Brief Excerpts from Werner Herzog’s Guide to Baseball


It’s not probable, but certainly possible, that German filmmaker and ubermensch among just regular menschen Werner Herzog has written a guide to baseball.

It’s possible, if not necessarily probable, that what follows constitutes brief excerpts from that selfsame text.

It’s not unusual for men, the majority of whom proceed through life under the influence of meticulously cultivated delusions, to find themselves consumed by sick horror when compelled finally to confront the reality of the human predicament. The batter’s experience of a well-thrown changeup is a microcosm of this nauseous epiphany.

Many broadcasters and other baseball men take some joy, it would seem, in cheerfully reminding the public that even the best hitters succeed only three out of every 10 times. One notes, however: it is only those who refrain from invoking that well-used proverb who comprehend its harrowing implications.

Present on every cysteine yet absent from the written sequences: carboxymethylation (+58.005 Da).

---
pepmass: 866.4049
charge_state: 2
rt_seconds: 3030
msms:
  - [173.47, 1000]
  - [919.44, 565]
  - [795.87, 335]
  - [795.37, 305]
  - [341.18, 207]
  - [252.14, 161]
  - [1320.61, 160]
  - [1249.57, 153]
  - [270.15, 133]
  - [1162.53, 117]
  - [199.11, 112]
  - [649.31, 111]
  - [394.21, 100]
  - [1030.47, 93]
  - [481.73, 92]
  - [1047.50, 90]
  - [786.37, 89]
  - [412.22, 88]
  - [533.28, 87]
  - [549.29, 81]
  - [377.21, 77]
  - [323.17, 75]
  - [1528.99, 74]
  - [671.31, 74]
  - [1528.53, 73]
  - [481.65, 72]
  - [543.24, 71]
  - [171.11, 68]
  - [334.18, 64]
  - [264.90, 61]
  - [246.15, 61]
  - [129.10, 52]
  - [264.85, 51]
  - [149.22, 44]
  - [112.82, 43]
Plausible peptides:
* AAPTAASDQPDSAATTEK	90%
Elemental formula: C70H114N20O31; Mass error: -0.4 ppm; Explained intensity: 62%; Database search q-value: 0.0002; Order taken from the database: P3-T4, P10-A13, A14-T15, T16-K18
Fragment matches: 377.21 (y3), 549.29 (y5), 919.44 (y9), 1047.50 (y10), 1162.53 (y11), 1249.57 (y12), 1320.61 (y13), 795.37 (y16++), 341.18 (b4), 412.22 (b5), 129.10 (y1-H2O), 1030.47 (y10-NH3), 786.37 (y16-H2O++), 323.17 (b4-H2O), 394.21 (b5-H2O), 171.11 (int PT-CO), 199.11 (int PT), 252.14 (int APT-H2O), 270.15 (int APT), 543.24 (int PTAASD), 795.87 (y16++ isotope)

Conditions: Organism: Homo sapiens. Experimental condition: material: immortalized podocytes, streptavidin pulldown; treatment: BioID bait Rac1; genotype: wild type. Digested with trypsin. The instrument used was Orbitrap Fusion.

The pitcher who has no idea where the ball is going, or the batter who has no idea where the ball is going: who is more terrified?


It is neither the case that Klaus Kinski was the Billy Martin of filmmaking, nor that Martin was the Kinski of sport. That would be to understate the transcendent nature of their emotional tyranny. They were parasites of the species, both of them.


Research indicates that the aging curve both for pitchers and hitters isn’t a curve at all, but rather a slope descending constantly from left to right. The immutable conclusion: stripped of all other attendant trappings, a ballplayer is most essentially a witness to his own obsolescence.

Carson Cistulli has published a book of aphorisms called Spirited Ejaculations of a New Enthusiast.

Newest Most Voted
Inline Feedbacks
View all comments
10 years ago

Good stuff, but Herzog wouldn’t call Kinski a parasite.